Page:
A series of hui on preventing violence against Māori wahine has thrown up a number of helpful ways to combat the problem, the Minister for Women says.
Louise Upston held hui in Taupō, Kaikohe, Invercargill and Te Puke to gather feedback on 'Wāhine Māori, Wāhine Ora, Wāhine Kaha', a research report released earlier in the year.
Ms Upston said she wanted to take the study into communities, test the research and seek out feedback from wahine.
She said it was a privilege to listen to the women in those communities, as well as whānau and service providers.
Ms Upston said two common threads surfaced during the kōrero that could help keep women safe: ensuring they have access to good education and employment, as well as having a strong sense of cultural identity.
The minister said while there was no 'one-size-fits-all' policy for dealing with domestic violence, many constructive strategies emerged from the meetings.
She said solutions included boosting access to health and programmes that address men's behaviour.
She said groups asked for more active partnership models with local providers that could be copied and rolled out in other regions.
"These solutions cover a range of issues including boosting access to education, employment, health, and programmes that address men's behaviour.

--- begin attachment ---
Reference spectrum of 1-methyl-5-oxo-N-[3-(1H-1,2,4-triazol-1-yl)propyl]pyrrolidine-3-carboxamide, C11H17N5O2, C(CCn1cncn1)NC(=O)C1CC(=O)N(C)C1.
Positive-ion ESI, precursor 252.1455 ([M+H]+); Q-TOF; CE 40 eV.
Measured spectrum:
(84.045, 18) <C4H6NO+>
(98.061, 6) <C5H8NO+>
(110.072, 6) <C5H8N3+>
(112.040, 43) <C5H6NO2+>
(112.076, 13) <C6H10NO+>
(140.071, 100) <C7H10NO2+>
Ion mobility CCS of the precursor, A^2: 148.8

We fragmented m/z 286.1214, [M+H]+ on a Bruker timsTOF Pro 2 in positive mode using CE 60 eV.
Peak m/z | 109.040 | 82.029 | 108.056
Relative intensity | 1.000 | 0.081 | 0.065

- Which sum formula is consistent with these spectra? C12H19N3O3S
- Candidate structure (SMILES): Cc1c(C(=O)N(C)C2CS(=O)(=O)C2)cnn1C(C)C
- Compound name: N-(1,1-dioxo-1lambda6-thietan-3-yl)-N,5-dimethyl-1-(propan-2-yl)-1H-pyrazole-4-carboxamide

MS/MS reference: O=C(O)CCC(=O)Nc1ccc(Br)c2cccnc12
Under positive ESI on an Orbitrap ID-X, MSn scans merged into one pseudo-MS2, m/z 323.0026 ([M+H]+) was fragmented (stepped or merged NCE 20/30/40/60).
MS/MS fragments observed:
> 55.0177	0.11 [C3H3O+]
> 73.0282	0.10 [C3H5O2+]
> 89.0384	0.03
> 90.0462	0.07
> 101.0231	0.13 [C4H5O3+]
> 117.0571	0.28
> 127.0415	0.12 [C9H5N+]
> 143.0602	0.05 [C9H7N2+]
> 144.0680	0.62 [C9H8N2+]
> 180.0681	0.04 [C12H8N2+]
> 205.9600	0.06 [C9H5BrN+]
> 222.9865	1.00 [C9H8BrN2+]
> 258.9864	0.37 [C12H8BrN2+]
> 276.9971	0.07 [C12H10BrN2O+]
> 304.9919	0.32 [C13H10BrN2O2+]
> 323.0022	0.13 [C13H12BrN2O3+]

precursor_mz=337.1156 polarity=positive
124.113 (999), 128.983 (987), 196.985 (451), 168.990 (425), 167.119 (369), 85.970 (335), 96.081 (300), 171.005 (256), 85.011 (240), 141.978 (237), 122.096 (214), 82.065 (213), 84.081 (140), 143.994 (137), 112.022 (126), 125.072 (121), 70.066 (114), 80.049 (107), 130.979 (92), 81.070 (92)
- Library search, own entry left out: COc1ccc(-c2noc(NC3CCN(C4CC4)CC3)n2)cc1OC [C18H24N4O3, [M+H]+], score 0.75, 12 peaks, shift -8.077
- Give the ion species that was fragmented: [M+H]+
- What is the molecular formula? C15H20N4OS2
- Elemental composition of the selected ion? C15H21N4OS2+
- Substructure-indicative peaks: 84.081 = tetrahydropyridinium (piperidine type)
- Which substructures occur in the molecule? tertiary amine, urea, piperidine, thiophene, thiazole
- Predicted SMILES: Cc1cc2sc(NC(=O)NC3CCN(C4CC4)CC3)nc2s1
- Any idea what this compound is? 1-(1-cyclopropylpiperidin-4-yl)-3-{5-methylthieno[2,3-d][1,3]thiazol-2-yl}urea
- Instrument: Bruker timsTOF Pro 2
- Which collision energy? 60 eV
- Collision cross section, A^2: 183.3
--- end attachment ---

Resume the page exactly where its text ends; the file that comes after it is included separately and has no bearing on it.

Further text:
"Groups have asked for more active partnership models with local providers as well as highlighting some great local initiatives that can be replicated and rolled out in other regions."
Ms Upston said the Government will now continue to work with whānau, particularly within the frameworks of E Tū Whānau and Whānau Ora, to prevent violence against Māori women and, more broadly, to prevent family violence.
She said strong patterns in discussions arose, showing a multi-faceted approach to finding solutions is needed to keep Māori women and their families free from violence.
"Some of them were really saying: 'actually, how do we do things on a regular basis with a family that has the dad leading a particular initiative where his kids are outside'.
"One example was taking family hunting trips where mum and the kids were involved - didn't matter whether it was the girls or the boys - dad sort of led it and everyone had a role to play.
"But it was actually something they did once a month regularly, reliably and consistently, and actually very simple things can make an enormous difference in really strengthening up a family group, so that was one example of many that came over the four hui that we held."
Ms Upston said the Government will work with whānau, via E Tū Whānau and Whānau Ora in particular, to prevent violence against Māori women.
"I have asked the Ministry for Women to work with education providers and businesses to encourage whānau-friendly and flexible work policies which will assist in reducing violence."